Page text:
The wavy mirror had been my grandmother’s. It watched me grow-up. We spent hours together. A few times I stared until I had an out of body experience, but mostly I imagined. I imagined putting on makeup for a date. Getting dressed for my wedding and taking one last look at the little girl about to become a woman. I perfected acceptance speeches. I am prepared to win an Oscar for best actress and best director of the best picture, the Nobel Peace Prize for eliminating war, and reluctantly a Presidential nomination. “I am both stunned and honored you want me to be your next President.” I also mastered the Miss America wave.

None of those imagined things came true. By the time I was old enough to date I boycotted makeup. That had to do with animal testing and not knowing how to put it on without looking like my mother. By the time I married, I’m pretty sure I was already a woman. We had a hippy-style wedding in a park and I took a quick look in our VW Bug’s rear-view mirror. Very quick because we were over an hour late.  My dream of being in the movies took another route. Mimes rarely get respect and never win Oscars. Eliminating war was more complicated than I thought. Silly me. I didn’t realize it was such a big money maker. And no one should ever draft me to be President. For a few years I was Board President of a progressive private school. At my first meeting I asked everyone to get up and dance to “I Heard it Through the Grapevine”.  I discovered it’s hard to make people follow the leader. As for the princess wave it was never needed, but has been used. I’m not going to describe the circumstances.

If I had the skills I’d paint a picture and title it “Reflections on a Mirror”.  There would be the little girl me, looking at the grown me, holding my baby. The little girl me would smile with recognition as if she had a premonition this was going to be her life. She didn’t. She would have thought it boring to be married with children. She didn’t know what a mime was. She didn’t know that love for seasonal changes and a man would make her forget Hollywood dreams.

I don’t look in mirrors much now. The wavy one is packed in a box among possessions of my mother kept with no need or place for them. Mirrors are used functionally to remove spinach from teeth and snot from my nose and coat eyelashes with mascara. I buy the kind that states no animals suffered and hope it’s true.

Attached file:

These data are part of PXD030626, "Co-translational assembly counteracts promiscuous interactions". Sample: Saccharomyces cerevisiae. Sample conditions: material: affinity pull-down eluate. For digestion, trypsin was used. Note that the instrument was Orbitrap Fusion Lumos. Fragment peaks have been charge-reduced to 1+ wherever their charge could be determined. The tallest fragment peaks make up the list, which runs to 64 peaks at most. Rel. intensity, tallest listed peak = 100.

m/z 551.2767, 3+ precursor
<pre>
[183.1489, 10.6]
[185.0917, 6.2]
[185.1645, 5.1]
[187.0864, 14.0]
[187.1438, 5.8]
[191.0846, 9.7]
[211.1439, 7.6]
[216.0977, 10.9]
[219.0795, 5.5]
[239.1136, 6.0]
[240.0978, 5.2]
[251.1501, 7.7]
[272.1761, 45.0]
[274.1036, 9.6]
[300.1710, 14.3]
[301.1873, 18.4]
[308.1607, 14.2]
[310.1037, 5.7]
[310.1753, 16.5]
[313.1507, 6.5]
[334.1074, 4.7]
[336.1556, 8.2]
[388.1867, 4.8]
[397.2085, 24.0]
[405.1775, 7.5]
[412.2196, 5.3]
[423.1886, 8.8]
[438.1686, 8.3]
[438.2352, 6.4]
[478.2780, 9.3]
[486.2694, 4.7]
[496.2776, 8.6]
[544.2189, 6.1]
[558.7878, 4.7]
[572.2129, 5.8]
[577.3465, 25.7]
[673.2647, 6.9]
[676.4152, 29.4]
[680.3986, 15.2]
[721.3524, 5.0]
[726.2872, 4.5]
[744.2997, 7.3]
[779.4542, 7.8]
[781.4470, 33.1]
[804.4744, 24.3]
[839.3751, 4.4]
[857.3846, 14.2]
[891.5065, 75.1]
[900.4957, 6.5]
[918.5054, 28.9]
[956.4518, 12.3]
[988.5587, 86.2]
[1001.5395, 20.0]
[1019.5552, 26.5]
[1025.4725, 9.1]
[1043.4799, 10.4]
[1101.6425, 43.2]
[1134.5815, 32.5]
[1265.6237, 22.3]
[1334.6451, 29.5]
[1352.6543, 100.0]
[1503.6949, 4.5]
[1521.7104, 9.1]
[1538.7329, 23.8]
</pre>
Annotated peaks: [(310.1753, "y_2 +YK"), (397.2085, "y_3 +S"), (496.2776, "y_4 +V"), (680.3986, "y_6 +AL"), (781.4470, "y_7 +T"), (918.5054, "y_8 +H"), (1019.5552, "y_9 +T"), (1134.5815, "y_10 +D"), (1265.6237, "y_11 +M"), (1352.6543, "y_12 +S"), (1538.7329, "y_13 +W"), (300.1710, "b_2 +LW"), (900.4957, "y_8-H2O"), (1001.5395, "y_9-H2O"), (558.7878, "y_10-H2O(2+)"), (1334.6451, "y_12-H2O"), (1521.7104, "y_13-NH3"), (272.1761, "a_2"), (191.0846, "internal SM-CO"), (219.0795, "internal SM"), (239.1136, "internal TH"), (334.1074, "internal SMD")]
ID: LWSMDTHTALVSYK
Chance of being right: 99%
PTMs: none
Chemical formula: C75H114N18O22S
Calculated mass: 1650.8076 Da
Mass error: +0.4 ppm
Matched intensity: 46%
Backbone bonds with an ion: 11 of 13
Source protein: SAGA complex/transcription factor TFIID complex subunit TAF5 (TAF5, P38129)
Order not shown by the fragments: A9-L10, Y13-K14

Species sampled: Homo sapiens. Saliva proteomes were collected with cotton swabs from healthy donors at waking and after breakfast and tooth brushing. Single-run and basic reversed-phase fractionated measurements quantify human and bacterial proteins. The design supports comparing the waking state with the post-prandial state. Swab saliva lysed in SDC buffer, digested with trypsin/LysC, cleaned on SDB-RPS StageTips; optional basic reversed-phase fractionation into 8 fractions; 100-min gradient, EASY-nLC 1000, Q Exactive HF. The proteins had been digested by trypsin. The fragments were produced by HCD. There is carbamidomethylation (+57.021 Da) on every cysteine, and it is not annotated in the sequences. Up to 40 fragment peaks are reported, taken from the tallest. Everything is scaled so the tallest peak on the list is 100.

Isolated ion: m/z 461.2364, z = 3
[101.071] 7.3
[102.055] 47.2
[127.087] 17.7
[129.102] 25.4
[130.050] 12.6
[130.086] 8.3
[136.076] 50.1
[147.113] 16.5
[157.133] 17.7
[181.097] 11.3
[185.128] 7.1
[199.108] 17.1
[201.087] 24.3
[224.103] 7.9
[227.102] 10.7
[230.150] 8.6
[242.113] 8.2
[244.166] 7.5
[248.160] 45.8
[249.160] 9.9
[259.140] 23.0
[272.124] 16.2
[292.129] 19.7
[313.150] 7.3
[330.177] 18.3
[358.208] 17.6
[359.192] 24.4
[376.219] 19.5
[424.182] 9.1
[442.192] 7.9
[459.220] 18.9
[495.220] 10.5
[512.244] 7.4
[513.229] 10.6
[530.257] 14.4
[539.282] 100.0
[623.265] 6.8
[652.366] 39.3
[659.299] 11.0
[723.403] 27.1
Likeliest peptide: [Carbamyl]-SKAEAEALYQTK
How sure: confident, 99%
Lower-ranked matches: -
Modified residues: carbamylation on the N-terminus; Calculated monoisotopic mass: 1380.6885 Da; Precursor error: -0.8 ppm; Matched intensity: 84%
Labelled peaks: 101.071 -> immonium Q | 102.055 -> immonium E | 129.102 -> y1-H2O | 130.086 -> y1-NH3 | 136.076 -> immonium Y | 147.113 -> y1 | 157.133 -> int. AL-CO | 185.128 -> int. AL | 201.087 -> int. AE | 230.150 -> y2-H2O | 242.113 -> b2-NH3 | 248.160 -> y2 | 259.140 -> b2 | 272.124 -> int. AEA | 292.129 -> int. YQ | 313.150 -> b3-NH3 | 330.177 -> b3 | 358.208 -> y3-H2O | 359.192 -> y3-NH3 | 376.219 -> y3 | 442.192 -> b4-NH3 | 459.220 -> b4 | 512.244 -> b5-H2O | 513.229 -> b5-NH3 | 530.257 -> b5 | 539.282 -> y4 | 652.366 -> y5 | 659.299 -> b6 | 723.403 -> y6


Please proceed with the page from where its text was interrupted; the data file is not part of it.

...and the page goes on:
If I take a moment and look, I don’t see me. This reflection doesn’t show what I’ve seen and done and think. It doesn’t show what I find hilarious and sad or that I can feel that way about the same thing simultaneously. It doesn’t show the grief of children lost and parents buried and cancer ridden friends or the splendid births of grandchildren or bits of memorized poems awakened by the site of an old woman’s smile or a little girl’s grave.

I wonder if others know what they see isn’t me. If they don’t I won’t be insulted. I probably don’t see them either.

Words © by Sharon Nesbit-Davis

Version of this was published on “Open Salon”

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Filed under "things we don't talk about", grandmother, growing up, mother, Sharon Nesbit-Davis, story

From Gender Resister to Red Tent Sister

By Christina Mellen

I came to the Red Tent through a circuitous route. If anyone could have told me twenty years ago in my college days that I would passionately participate in a group that celebrates the womb, that perilous territory hotly contested by both religion and politics, well, I would never have believed them.  I was too busy spiking my hair and enrolling in Women’s Studies classes, absorbing the falsely empowering doctrine that gender is simply a construct of society that we as a rational society would, in some unrealized future, evolve beyond.